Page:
Lauren's Listening Club brings people together via musical enthusiasm
Whenever asked what her first-ever concert was, Saginaw senior Lauren Nowosatka must make an immediate decision: does she tell people about the time she saw Justin Bieber in 2012 or when she saw Hozier in Royal Oak and crowned herself an indie rock disciple?
For Nowosatka, listening to music is an activity as essential as drinking water. She said it was the potion that took her from being a quiet freshman scribbling down math equations in Larzelere Hall to the punk feminist in a tie dye bucket hat literally "dancing herself clean" to LCD Soundsystem.
Music is like the sun and listening is the act of photosynthesis required for blossoming, she said. Nowosatka's weekly newsletter, "Lauren's Listening Club" captures the growth she experiences every seven days.
"For all of the newcomers, welcome to the hottest, most exclusive club on campus, 'Lauren's Listening Club,'" Nowosatka said in the introduction of an April newsletter, "Below is a playlist of my current favorite songs (and) artists that I can assure you are worth listening to."
Each Wednesday since April 2019, Nowosatka submits an email with ten songs, a small explanation for why she selected them and a link to the Spotify playlist she designed for the week.
She said she is always looking for songs with lines "that will make my eyes jump out of my head."
The lists can feature the indie rock charm of Vampire Weekend, Future Islands' "Beach Foam" that made her want to "run along the coast and roll around in the sand" and The Unicorns' "I Was Born (A Unicorn)," which reminded her of sipping Electric Unicorn beer in British Columbia.
The idea for crafting her own newsletter was initiated while singing along to experimental and art rock group, the Velvet Underground in the Mathematics Assistance Center.
"My friend was in the same math class as me, so we were working on our homework together when suddenly she looks up and asks, 'oh my gosh, that's that song by King Princess, right?'" she said, explaining her only response to such a comparison was "oh no, you know better."
While her friend said she meant no disrespect, she did request Nowosatka to provide her a list of songs on a weekly to monthly basis to expand musical horizons.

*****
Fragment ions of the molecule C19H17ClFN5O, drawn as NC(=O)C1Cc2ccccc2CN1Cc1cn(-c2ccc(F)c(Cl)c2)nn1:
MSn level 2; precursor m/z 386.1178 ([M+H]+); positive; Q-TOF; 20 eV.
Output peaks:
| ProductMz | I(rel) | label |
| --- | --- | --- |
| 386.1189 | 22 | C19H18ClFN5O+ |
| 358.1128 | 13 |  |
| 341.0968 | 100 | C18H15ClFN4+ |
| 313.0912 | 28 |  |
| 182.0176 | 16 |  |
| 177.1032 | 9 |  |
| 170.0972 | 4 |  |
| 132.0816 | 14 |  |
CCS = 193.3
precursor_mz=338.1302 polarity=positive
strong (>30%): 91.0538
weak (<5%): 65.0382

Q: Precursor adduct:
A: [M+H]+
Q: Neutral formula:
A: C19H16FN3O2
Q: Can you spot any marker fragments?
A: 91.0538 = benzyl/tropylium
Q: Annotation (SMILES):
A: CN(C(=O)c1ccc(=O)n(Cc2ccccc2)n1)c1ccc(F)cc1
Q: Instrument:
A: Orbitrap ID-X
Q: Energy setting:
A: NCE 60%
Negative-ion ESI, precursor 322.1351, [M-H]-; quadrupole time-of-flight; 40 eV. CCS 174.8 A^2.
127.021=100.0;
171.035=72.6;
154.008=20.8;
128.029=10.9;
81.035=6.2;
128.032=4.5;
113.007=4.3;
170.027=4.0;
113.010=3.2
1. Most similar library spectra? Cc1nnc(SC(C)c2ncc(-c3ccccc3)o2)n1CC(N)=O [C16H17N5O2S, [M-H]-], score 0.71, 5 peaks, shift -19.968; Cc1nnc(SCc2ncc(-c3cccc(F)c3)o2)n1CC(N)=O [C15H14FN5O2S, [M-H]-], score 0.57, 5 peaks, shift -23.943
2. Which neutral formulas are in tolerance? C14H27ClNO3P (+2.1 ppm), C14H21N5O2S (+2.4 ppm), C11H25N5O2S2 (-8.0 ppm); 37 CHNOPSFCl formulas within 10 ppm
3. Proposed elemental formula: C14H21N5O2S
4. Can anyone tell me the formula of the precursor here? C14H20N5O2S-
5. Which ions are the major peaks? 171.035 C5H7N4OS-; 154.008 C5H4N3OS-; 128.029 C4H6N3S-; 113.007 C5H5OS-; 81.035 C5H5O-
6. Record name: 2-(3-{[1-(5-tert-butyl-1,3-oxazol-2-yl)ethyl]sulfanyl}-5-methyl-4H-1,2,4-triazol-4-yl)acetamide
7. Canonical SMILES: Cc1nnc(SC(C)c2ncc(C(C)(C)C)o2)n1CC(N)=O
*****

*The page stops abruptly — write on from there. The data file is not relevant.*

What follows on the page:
Eventually, what started as a playlist being delivered to the occasional friend via Spotify links, transformed into a duty to her following of nearly 50 students. Those interested in reading Nowosatka's newsletter can read it on Her Campus or can have it emailed by contacting firstname.lastname@example.org.
"It's really cool to create this collective of so many different people that aren't necessarily all connected on campus in any way, but by just sharing and listening together they're participating in this bonding experience," she said. "I'm excited to talk about it in ten years, remembering when I did that weird thing in college that had me sending music to all of my friends."
Although her newsletter is only seven months old, she said her love for Spotify does a triumphant job at combatting the laws of space and time.
"Spotify tucks you into bed at night and gives you a goodnight kiss," she said. "I will love Spotify till the day I die."
Nowosatka's playlist collection includes: "bathtub party," a list of songs to jam to while taking a bubble bath; "breakfast is the most important meal of the day," a group of breakfast-themed jams; "play this at my funeral," a series of songs she wants played on loop throughout the entirety of her funeral and "integration station," her designated math playlist full of songs strictly about math.
During summer 2018, she said she experienced overwhelming fatigue because she was completing a year-devoted playlist with 365 songs for each day.
"I supposed I was on that path (toward fatigue) this weekend. I was trying to listen to my entire vinyl discography, which is 77 records large," she said. "I thought I could get it done all in Labor Day weekend and I didn't even make it halfway through. That more so almost turned into a chore. I'd have to be like, 'sorry, I can't leave, I got to listen to these vinyls.'"
She said music is able to connect even the most non-connectable. She said it promotes vulnerability, courage and an insatiable appetite to be exposed to different noises.
"In my day-to-day life, music is literally one of the reasons I get out of bed in the morning. (I) wake up wanting to hear something and it gets my day rolling. It makes me feel so good and there's so many different ways it can (capture) such a specific feeling and raise the volume on it, whether it's good or bad or everything in between," she said.
Before opening up her newsletters with a journal-like introduction, highlighting the major successes and inspirations of the week, she said she was terrified of sounding lame.
"The songs (I choose) don't have to be new. Most of them are just new to me or make me go, 'oh my god, I love this song so much. I can't stop listening to it and everybody has to know it if they don't already,'" she said. "People will always reply back thanking me for putting their favorite song on the list or introducing them to something they never head before that is able to really resonate with them right now. Without actually having a conversation, we're united by these feelings."